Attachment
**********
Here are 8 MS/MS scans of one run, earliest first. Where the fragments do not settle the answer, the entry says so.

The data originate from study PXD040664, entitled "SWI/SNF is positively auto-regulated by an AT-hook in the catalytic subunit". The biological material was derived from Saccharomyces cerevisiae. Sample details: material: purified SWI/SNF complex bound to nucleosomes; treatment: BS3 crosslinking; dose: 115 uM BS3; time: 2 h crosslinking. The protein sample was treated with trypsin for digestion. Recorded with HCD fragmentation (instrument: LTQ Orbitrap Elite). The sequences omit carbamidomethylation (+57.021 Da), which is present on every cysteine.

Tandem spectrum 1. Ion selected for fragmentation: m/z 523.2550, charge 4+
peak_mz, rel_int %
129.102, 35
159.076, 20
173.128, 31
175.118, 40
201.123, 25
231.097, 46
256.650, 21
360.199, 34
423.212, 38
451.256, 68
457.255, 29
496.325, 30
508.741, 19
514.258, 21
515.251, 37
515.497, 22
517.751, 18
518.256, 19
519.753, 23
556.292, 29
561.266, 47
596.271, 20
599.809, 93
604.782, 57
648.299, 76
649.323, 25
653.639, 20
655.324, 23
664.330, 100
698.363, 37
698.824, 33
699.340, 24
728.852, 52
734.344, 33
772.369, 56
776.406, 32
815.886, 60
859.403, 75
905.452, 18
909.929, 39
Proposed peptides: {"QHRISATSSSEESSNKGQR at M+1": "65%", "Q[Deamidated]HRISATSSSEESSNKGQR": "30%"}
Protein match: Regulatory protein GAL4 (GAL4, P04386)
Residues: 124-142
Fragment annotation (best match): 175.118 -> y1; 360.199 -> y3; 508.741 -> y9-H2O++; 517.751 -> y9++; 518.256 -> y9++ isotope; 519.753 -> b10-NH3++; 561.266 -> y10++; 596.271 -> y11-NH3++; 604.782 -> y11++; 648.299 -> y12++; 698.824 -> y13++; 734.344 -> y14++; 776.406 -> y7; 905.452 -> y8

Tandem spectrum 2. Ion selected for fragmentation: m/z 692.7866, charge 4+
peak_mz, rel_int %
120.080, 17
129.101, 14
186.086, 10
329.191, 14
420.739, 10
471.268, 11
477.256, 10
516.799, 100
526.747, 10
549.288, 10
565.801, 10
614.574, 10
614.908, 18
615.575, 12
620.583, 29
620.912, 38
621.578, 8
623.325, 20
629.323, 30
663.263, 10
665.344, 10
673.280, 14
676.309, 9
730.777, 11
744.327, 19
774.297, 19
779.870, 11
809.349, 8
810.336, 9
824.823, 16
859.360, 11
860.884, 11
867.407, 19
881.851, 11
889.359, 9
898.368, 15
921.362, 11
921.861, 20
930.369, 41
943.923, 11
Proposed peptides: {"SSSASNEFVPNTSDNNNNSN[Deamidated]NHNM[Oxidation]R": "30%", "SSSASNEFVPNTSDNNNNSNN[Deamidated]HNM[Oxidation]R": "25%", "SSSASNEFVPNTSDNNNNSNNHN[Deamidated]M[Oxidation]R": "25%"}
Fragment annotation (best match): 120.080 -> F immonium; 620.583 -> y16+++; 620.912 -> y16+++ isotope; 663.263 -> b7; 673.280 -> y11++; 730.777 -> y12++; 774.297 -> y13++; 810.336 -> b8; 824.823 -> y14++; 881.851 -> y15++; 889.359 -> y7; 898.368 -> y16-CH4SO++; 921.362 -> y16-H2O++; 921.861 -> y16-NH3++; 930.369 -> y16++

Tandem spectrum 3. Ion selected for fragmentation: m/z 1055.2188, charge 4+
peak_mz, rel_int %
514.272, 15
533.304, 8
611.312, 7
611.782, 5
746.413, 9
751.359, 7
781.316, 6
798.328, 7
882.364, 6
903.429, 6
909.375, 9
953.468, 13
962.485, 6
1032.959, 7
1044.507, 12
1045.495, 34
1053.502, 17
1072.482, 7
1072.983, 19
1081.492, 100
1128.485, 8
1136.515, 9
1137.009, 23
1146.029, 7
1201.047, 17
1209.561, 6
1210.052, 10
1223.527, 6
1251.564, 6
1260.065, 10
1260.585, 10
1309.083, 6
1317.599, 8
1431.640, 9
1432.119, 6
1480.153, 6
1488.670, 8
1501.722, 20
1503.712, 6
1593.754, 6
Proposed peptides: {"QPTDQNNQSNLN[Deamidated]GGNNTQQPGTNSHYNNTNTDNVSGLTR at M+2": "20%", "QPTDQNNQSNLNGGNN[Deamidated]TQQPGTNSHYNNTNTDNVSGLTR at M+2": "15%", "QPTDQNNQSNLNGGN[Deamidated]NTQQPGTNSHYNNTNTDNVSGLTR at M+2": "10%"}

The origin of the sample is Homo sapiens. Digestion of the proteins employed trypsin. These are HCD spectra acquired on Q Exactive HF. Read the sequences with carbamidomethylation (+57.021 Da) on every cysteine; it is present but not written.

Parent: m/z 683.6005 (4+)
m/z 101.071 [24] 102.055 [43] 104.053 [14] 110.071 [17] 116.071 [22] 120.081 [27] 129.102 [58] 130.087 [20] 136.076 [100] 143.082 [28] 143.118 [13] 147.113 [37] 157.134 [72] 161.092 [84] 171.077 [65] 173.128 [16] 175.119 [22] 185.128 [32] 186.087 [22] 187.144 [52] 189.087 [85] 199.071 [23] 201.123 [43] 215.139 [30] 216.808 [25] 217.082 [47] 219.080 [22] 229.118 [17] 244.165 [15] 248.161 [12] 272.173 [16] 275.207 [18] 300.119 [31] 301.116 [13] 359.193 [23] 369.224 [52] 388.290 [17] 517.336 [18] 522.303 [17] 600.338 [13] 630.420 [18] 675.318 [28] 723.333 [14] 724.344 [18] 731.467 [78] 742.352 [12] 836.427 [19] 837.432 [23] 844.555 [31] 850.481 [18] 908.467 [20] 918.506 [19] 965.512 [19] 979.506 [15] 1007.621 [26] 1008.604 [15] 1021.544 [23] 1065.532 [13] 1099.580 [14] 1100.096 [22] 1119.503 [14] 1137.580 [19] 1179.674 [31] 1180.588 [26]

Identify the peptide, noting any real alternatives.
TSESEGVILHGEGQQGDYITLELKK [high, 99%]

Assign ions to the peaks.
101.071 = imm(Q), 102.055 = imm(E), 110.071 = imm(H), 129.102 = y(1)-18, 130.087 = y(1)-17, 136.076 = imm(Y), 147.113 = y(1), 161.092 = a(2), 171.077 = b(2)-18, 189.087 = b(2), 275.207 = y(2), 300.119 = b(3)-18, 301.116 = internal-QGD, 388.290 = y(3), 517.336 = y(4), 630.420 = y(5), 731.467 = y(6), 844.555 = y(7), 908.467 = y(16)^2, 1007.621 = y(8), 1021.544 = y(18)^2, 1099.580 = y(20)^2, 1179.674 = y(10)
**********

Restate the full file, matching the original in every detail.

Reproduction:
Here are 8 MS/MS scans of one run, earliest first. Where the fragments do not settle the answer, the entry says so.

The data originate from study PXD040664, entitled "SWI/SNF is positively auto-regulated by an AT-hook in the catalytic subunit". The biological material was derived from Saccharomyces cerevisiae. Sample details: material: purified SWI/SNF complex bound to nucleosomes; treatment: BS3 crosslinking; dose: 115 uM BS3; time: 2 h crosslinking. The protein sample was treated with trypsin for digestion. Recorded with HCD fragmentation (instrument: LTQ Orbitrap Elite). The sequences omit carbamidomethylation (+57.021 Da), which is present on every cysteine.

Tandem spectrum 1. Ion selected for fragmentation: m/z 523.2550, charge 4+
peak_mz, rel_int %
129.102, 35
159.076, 20
173.128, 31
175.118, 40
201.123, 25
231.097, 46
256.650, 21
360.199, 34
423.212, 38
451.256, 68
457.255, 29
496.325, 30
508.741, 19
514.258, 21
515.251, 37
515.497, 22
517.751, 18
518.256, 19
519.753, 23
556.292, 29
561.266, 47
596.271, 20
599.809, 93
604.782, 57
648.299, 76
649.323, 25
653.639, 20
655.324, 23
664.330, 100
698.363, 37
698.824, 33
699.340, 24
728.852, 52
734.344, 33
772.369, 56
776.406, 32
815.886, 60
859.403, 75
905.452, 18
909.929, 39
Proposed peptides: {"QHRISATSSSEESSNKGQR at M+1": "65%", "Q[Deamidated]HRISATSSSEESSNKGQR": "30%"}
Protein match: Regulatory protein GAL4 (GAL4, P04386)
Residues: 124-142
Fragment annotation (best match): 175.118 -> y1; 360.199 -> y3; 508.741 -> y9-H2O++; 517.751 -> y9++; 518.256 -> y9++ isotope; 519.753 -> b10-NH3++; 561.266 -> y10++; 596.271 -> y11-NH3++; 604.782 -> y11++; 648.299 -> y12++; 698.824 -> y13++; 734.344 -> y14++; 776.406 -> y7; 905.452 -> y8

Tandem spectrum 2. Ion selected for fragmentation: m/z 692.7866, charge 4+
peak_mz, rel_int %
120.080, 17
129.101, 14
186.086, 10
329.191, 14
420.739, 10
471.268, 11
477.256, 10
516.799, 100
526.747, 10
549.288, 10
565.801, 10
614.574, 10
614.908, 18
615.575, 12
620.583, 29
620.912, 38
621.578, 8
623.325, 20
629.323, 30
663.263, 10
665.344, 10
673.280, 14
676.309, 9
730.777, 11
744.327, 19
774.297, 19
779.870, 11
809.349, 8
810.336, 9
824.823, 16
859.360, 11
860.884, 11
867.407, 19
881.851, 11
889.359, 9
898.368, 15
921.362, 11
921.861, 20
930.369, 41
943.923, 11
Proposed peptides: {"SSSASNEFVPNTSDNNNNSN[Deamidated]NHNM[Oxidation]R": "30%", "SSSASNEFVPNTSDNNNNSNN[Deamidated]HNM[Oxidation]R": "25%", "SSSASNEFVPNTSDNNNNSNNHN[Deamidated]M[Oxidation]R": "25%"}
Fragment annotation (best match): 120.080 -> F immonium; 620.583 -> y16+++; 620.912 -> y16+++ isotope; 663.263 -> b7; 673.280 -> y11++; 730.777 -> y12++; 774.297 -> y13++; 810.336 -> b8; 824.823 -> y14++; 881.851 -> y15++; 889.359 -> y7; 898.368 -> y16-CH4SO++; 921.362 -> y16-H2O++; 921.861 -> y16-NH3++; 930.369 -> y16++

Tandem spectrum 3. Ion selected for fragmentation: m/z 1055.2188, charge 4+
peak_mz, rel_int %
514.272, 15
533.304, 8
611.312, 7
611.782, 5
746.413, 9
751.359, 7
781.316, 6
798.328, 7
882.364, 6
903.429, 6
909.375, 9
953.468, 13
962.485, 6
1032.959, 7
1044.507, 12
1045.495, 34
1053.502, 17
1072.482, 7
1072.983, 19
1081.492, 100
1128.485, 8
1136.515, 9
1137.009, 23
1146.029, 7
1201.047, 17
1209.561, 6
1210.052, 10
1223.527, 6
1251.564, 6
1260.065, 10
1260.585, 10
1309.083, 6
1317.599, 8
1431.640, 9
1432.119, 6
1480.153, 6
1488.670, 8
1501.722, 20
1503.712, 6
1593.754, 6
Proposed peptides: {"QPTDQNNQSNLN[Deamidated]GGNNTQQPGTNSHYNNTNTDNVSGLTR at M+2": "20%", "QPTDQNNQSNLNGGNN[Deamidated]TQQPGTNSHYNNTNTDNVSGLTR at M+2": "15%", "QPTDQNNQSNLNGGN[Deamidated]NTQQPGTNSHYNNTNTDNVSGLTR at M+2": "10%"}

The origin of the sample is Homo sapiens. Digestion of the proteins employed trypsin. These are HCD spectra acquired on Q Exactive HF. Read the sequences with carbamidomethylation (+57.021 Da) on every cysteine; it is present but not written.

Parent: m/z 683.6005 (4+)
m/z 101.071 [24] 102.055 [43] 104.053 [14] 110.071 [17] 116.071 [22] 120.081 [27] 129.102 [58] 130.087 [20] 136.076 [100] 143.082 [28] 143.118 [13] 147.113 [37] 157.134 [72] 161.092 [84] 171.077 [65] 173.128 [16] 175.119 [22] 185.128 [32] 186.087 [22] 187.144 [52] 189.087 [85] 199.071 [23] 201.123 [43] 215.139 [30] 216.808 [25] 217.082 [47] 219.080 [22] 229.118 [17] 244.165 [15] 248.161 [12] 272.173 [16] 275.207 [18] 300.119 [31] 301.116 [13] 359.193 [23] 369.224 [52] 388.290 [17] 517.336 [18] 522.303 [17] 600.338 [13] 630.420 [18] 675.318 [28] 723.333 [14] 724.344 [18] 731.467 [78] 742.352 [12] 836.427 [19] 837.432 [23] 844.555 [31] 850.481 [18] 908.467 [20] 918.506 [19] 965.512 [19] 979.506 [15] 1007.621 [26] 1008.604 [15] 1021.544 [23] 1065.532 [13] 1099.580 [14] 1100.096 [22] 1119.503 [14] 1137.580 [19] 1179.674 [31] 1180.588 [26]

Identify the peptide, noting any real alternatives.
TSESEGVILHGEGQQGDYITLELKK [high, 99%]

Assign ions to the peaks.
101.071 = imm(Q), 102.055 = imm(E), 110.071 = imm(H), 129.102 = y(1)-18, 130.087 = y(1)-17, 136.076 = imm(Y), 147.113 = y(1), 161.092 = a(2), 171.077 = b(2)-18, 189.087 = b(2), 275.207 = y(2), 300.119 = b(3)-18, 301.116 = internal-QGD, 388.290 = y(3), 517.336 = y(4), 630.420 = y(5), 731.467 = y(6), 844.555 = y(7), 908.467 = y(16)^2, 1007.621 = y(8), 1021.544 = y(18)^2, 1099.580 = y(20)^2, 1179.674 = y(10)